For the past six months, I’ve been studying Smart City approaches in the United States and China, as part of a Zhi-Xing China Eisenhower Fellowship. As part of my research, I often look to other cities around the world that are leading this new wave of civic innovation.
What a joy to see one of the most progressive perspectives on Smart Cities right here in Central Texas. Three cheers for Mayor Ivy Taylor for a level of foresight that goes beyond the easy headlines that gain quick applause.
In her recent opinion, she outlined the San Antonio approach which rightly focuses on the fundamentals instead of the shiny “gadgets and gizmos.” A recent MIT paper titled “The development of smart cities in China” outlines four layers to a Smart City: Network > Platform > Sensor > Application – an approach echoed in the mayor’s vision. It’s forward thinking to prioritize foundational elements like robust high-speed Internet, whether through broadband, wireless infrastructure, or small cell solutions.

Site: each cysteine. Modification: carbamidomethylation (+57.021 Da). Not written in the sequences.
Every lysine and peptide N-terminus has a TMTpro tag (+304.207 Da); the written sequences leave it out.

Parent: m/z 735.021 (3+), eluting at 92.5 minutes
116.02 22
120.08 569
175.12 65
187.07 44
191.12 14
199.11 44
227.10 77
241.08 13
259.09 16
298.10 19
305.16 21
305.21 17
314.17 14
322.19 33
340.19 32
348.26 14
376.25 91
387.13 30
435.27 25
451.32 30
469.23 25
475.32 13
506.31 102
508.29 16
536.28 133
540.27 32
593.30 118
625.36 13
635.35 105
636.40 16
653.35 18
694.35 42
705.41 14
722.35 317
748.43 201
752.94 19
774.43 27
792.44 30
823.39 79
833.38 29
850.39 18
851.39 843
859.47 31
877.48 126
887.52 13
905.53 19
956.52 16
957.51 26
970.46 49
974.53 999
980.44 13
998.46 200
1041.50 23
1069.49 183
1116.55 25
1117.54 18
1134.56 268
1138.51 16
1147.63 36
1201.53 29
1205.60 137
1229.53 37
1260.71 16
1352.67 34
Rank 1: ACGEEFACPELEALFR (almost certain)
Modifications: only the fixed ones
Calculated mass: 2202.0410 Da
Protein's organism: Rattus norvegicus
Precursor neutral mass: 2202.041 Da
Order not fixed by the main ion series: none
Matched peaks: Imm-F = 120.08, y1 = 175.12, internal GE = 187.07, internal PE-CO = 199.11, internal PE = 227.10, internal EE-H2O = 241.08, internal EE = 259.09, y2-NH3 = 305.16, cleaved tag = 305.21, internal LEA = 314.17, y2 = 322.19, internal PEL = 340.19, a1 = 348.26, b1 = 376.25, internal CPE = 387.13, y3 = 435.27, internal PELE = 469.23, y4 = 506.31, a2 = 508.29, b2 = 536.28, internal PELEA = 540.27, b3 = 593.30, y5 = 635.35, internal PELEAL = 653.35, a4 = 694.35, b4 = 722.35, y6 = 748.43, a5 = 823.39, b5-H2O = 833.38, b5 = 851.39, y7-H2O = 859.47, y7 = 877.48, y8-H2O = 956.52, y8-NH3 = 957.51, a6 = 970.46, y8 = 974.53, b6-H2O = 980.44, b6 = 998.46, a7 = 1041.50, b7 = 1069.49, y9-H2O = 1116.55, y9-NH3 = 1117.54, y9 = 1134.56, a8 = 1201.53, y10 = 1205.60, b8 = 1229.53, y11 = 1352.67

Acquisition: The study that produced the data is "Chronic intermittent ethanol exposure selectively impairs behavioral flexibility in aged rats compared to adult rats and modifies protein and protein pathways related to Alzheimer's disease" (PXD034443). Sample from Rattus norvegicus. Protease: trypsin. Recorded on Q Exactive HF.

San Antonio’s approach to partnership is another distinguishing characteristic. The City of San Antonio’s Office of Innovation is taking the leadership position by convening a group of public, private, and nonprofit groups. This should come at no surprise. It was San Antonio that created SA2020, one of the best examples I’ve seen of civic planning that emphasizes citizen engagement. It was San Antonio that launched TechBloc, the city’s response to overreaching sharing-economy regulations.
San Antonio rallies and responds with a spirit of inclusion and efficiency. I am thrilled to be able to point to this thoughtful approach to Smart Cities as a model for cities across Texas and across the U.S.
Taylor summarizes this perfectly: “We can’t wait for the future to happen. Working together, working smarter, we will shape it ourselves.”
Top image: San Antonio’s downtown skyline, looking southeast from the top of the Weston Centre. Photo by Kara Gomez.